I’ll admit I have always thought we would be worshipping God and on vacation continuously. On the podcast Wes asked the question, Would you really want to be in a church service and on vacation throughout eternity? As I thought about that, my answer would be no. To worship and rest, yes. But only that, no. I want a job. I want to serve God, but I want Him to give me something to do. And now I believe He will. Why would I say that?

From the beginning of creation, God has always expected man to work. In Genesis 2, it says “God finished his work that he had done, and he rested” (Gen. 2:2).  In verse 15 of that chapter we read, “The Lord God took the man and put him in the garden of Eden to work it and keep it” (Gen. 2:15).  God gave man work to do even before He created woman. It seems his garden job was what we would call a good job. Not one with a lot of pressure and long hours. Then after the fall, we read in Gen. 3:19, “By the sweat of your face you shall eat bread, till you return to the ground.” This is a much different kind of work than Adam had in the garden.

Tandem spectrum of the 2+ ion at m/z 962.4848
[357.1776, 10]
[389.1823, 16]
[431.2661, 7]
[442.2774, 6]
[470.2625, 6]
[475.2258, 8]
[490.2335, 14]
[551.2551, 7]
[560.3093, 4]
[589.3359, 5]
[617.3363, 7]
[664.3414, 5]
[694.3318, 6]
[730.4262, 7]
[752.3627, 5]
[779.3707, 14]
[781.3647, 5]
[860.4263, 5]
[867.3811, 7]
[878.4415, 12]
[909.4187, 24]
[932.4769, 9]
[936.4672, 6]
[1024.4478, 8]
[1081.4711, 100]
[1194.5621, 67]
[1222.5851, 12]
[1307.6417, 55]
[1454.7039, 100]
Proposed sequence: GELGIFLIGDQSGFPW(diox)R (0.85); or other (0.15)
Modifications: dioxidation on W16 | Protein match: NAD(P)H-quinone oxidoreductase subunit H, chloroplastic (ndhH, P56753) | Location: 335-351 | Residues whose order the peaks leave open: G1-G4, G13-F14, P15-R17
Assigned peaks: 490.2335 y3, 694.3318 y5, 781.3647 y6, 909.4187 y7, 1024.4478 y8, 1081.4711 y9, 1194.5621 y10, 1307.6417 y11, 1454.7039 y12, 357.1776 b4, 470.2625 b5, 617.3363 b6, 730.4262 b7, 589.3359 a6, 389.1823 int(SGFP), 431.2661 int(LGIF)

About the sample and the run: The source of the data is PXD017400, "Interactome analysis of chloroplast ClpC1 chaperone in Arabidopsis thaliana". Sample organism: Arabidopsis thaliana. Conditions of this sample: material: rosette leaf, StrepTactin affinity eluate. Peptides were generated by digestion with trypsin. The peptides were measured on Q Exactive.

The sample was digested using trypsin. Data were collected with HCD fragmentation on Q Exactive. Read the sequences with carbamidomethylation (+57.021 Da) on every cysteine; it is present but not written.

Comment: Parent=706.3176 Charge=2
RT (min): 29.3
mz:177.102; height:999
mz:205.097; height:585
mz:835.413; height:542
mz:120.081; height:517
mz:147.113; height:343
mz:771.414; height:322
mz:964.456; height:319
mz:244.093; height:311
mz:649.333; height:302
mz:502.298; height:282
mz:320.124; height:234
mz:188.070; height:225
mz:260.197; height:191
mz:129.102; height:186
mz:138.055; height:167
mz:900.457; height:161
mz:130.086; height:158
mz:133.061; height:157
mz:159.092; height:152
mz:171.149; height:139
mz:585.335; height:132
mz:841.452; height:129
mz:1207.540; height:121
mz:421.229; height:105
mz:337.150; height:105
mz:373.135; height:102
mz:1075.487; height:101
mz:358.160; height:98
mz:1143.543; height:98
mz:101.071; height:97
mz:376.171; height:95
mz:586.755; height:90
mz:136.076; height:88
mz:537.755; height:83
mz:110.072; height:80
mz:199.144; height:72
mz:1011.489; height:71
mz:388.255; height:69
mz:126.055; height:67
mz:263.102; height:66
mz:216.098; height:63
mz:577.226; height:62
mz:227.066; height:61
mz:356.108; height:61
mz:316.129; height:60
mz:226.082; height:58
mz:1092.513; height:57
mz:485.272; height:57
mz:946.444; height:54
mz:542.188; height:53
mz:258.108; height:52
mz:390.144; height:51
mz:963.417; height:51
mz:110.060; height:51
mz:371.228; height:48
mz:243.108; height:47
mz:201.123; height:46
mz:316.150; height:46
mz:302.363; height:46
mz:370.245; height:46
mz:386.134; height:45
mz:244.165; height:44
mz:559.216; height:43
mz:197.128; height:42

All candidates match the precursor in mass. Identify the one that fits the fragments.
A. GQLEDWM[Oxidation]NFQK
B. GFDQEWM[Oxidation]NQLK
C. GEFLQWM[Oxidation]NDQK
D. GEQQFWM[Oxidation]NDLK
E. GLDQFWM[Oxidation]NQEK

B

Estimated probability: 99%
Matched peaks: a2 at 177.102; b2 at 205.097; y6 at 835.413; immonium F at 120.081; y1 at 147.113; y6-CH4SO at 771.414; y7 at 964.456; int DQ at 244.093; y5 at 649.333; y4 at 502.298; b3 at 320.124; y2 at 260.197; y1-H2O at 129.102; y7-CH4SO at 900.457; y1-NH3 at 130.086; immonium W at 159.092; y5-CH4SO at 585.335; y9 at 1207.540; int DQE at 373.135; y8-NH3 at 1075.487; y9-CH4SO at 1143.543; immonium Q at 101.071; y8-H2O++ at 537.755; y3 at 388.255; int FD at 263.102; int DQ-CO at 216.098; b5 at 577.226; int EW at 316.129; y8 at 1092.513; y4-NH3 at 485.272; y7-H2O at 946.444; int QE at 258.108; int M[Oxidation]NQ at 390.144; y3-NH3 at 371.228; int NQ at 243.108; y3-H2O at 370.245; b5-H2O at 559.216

In addition, we read in Matt. 22:30, “For in the resurrection they neither marry nor are given in marriage, but are like angels in heaven.” We know angels had jobs. They did what God and the Lord asked them to do. The Bible often speaks about angels and their activities. Since we are going to be like them, it only follows we will have work to do. I want the kind of job Adam had in the garden, or jobs like the angels have. All I have read and observed is that those who work have a far greater level of enjoyment than those who don’t. A sense of accomplishment yields a lot of satisfaction. God has always expected us to work and I don’t think that will change when we get to heaven. I hope not.